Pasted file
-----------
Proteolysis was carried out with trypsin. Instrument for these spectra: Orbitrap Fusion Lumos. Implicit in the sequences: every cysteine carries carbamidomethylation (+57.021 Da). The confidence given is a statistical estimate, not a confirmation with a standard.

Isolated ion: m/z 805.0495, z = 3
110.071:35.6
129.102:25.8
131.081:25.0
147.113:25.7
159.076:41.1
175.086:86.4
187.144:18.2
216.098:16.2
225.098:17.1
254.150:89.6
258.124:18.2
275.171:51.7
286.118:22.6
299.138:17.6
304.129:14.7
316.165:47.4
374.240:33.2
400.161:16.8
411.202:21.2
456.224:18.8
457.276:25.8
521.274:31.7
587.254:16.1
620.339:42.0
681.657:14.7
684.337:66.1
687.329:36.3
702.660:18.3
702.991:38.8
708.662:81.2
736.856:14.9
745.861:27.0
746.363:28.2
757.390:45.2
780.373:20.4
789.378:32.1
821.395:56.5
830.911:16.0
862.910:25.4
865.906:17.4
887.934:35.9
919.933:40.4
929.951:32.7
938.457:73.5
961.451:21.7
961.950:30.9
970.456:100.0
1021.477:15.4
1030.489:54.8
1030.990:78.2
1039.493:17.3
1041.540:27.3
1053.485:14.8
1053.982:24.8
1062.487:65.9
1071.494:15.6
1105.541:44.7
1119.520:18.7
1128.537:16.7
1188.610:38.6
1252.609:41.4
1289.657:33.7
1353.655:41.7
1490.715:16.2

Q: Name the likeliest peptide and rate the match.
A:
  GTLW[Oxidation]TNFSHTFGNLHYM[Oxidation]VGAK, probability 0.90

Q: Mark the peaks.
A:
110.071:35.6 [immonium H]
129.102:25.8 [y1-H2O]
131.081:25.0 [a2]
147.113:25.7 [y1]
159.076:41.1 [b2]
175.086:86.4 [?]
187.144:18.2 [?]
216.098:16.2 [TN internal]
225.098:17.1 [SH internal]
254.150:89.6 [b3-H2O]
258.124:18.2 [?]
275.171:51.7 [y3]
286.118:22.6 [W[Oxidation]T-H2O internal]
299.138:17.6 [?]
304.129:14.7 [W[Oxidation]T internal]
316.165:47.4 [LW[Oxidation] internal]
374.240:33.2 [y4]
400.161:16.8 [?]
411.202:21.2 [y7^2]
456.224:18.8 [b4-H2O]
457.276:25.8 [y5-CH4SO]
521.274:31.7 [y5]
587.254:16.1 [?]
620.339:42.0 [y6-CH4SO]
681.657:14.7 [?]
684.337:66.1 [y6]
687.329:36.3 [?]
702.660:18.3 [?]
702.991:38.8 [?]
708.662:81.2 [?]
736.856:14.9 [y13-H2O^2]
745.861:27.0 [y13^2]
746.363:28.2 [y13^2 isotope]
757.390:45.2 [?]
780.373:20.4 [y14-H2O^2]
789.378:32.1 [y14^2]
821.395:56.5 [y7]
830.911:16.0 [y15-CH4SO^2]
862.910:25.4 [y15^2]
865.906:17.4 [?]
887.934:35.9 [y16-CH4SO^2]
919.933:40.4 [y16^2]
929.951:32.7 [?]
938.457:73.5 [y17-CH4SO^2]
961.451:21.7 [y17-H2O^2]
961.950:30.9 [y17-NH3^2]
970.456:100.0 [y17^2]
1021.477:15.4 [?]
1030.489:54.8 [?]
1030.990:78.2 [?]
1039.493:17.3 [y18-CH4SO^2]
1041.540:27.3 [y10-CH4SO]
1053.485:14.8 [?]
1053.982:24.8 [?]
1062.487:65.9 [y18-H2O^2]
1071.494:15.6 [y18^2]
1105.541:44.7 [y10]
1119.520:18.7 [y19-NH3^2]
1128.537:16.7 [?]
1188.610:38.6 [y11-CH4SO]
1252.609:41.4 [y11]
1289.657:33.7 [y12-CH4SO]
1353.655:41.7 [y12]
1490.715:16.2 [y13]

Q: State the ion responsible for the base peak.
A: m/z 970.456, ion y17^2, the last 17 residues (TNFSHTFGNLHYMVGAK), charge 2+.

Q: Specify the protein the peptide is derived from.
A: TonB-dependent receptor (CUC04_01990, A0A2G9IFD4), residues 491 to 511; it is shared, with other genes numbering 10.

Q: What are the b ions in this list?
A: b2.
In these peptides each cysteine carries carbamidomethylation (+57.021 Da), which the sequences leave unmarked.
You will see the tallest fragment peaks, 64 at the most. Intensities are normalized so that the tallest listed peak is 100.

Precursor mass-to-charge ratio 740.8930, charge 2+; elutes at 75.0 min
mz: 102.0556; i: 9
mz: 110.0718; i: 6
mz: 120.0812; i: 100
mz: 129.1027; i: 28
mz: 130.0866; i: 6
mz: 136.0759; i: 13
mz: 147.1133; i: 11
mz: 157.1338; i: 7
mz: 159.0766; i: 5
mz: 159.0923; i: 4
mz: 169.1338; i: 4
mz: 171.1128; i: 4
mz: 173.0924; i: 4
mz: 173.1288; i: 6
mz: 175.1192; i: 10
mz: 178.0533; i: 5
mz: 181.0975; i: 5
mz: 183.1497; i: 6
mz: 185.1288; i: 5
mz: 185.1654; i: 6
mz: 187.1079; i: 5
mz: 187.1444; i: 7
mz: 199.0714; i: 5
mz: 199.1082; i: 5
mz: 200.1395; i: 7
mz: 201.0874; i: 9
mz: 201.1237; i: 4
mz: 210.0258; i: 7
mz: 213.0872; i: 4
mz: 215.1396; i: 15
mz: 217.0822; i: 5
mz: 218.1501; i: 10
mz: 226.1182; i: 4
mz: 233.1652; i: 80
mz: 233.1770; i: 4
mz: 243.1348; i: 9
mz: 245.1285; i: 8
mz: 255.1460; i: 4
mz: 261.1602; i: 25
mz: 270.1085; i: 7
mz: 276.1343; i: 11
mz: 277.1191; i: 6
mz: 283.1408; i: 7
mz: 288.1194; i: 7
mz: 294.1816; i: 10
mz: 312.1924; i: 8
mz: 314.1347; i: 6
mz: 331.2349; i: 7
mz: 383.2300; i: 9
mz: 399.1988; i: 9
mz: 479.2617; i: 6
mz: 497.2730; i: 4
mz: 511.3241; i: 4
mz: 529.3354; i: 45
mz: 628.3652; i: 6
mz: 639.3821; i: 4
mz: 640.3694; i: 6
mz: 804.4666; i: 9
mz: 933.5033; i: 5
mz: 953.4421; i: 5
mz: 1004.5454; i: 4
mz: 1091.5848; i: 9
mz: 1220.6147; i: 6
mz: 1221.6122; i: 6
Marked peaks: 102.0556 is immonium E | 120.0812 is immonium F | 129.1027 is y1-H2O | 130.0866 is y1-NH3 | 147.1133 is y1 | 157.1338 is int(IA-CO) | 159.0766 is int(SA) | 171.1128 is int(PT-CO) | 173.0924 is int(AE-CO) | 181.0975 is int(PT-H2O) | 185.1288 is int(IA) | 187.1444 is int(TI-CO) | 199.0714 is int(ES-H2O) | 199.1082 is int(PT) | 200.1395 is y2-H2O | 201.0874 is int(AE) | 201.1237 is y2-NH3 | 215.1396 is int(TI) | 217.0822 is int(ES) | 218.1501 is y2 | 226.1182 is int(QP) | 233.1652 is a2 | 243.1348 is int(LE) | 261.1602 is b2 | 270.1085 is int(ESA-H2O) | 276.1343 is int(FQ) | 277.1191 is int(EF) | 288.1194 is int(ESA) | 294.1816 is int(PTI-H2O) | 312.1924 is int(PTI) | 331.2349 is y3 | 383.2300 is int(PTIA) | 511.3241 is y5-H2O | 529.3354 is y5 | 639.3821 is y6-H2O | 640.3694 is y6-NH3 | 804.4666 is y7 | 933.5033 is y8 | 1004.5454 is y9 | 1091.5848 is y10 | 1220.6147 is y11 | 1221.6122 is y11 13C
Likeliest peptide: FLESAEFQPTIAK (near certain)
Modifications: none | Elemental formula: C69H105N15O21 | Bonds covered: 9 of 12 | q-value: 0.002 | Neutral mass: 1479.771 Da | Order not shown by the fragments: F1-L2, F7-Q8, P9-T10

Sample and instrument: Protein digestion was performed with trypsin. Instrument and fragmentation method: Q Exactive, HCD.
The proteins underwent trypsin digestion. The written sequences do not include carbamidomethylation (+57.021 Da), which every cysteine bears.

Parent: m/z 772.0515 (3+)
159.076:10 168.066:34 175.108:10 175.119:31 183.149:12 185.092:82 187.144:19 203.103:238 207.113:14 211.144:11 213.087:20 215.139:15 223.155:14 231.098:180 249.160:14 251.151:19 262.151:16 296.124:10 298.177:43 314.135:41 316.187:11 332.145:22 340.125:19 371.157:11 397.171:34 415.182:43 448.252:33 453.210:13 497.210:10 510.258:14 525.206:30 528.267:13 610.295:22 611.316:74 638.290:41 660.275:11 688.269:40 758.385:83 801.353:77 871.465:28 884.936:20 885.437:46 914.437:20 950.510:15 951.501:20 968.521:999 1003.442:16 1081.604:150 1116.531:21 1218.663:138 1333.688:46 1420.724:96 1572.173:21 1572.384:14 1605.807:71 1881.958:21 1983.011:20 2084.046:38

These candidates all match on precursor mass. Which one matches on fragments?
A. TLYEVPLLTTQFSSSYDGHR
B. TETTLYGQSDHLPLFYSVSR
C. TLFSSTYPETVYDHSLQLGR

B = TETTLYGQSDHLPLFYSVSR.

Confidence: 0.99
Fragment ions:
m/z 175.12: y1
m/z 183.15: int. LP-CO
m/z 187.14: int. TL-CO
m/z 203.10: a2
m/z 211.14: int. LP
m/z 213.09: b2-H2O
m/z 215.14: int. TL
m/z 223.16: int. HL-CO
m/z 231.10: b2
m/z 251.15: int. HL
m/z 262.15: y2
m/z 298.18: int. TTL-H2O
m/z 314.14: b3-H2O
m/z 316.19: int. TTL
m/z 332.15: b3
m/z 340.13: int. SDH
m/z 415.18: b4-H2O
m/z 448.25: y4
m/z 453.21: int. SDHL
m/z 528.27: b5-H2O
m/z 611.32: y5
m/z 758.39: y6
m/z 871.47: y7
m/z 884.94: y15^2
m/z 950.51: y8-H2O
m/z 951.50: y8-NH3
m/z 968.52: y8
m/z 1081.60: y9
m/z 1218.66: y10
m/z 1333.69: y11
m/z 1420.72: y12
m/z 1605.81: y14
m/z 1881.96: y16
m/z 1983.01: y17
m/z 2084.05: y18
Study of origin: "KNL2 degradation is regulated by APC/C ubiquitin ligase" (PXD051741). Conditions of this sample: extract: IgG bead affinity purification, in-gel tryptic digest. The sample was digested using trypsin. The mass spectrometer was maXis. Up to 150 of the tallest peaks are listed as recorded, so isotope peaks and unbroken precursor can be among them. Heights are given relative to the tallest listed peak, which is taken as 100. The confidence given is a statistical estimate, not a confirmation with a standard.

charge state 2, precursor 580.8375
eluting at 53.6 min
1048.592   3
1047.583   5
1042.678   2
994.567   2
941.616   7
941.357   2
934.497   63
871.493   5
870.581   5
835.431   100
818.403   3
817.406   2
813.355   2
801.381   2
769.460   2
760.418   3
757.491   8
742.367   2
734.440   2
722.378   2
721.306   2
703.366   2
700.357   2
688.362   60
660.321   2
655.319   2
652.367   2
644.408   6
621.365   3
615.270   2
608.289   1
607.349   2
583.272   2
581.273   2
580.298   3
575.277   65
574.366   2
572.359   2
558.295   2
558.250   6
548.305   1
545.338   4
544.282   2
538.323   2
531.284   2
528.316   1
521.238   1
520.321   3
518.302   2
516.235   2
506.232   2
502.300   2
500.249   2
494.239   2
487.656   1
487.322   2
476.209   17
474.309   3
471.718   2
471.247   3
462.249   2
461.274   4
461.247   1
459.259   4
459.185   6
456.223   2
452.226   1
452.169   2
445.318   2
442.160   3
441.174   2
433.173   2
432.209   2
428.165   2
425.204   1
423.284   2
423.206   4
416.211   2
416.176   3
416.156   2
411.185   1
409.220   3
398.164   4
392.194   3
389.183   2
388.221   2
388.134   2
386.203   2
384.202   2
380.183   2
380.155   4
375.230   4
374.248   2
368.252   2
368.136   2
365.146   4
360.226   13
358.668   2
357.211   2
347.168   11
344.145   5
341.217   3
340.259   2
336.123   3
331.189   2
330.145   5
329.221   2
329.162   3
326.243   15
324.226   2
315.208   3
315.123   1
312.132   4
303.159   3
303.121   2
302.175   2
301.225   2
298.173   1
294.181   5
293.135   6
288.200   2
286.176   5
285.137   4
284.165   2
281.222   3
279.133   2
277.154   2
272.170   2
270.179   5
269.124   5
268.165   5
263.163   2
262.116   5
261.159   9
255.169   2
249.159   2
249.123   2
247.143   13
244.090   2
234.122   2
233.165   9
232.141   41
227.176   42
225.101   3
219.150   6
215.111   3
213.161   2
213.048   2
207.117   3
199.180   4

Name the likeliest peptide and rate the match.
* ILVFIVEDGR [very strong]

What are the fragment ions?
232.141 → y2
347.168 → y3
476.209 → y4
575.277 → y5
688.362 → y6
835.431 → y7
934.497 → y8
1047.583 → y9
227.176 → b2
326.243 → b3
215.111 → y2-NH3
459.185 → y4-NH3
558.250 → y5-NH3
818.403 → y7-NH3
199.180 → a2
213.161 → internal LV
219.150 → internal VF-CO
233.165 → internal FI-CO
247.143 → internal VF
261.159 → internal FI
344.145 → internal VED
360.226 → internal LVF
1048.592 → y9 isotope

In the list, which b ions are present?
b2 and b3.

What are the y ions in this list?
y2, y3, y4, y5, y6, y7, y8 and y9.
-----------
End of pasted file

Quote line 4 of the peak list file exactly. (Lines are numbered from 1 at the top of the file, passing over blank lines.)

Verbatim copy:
129.102:25.8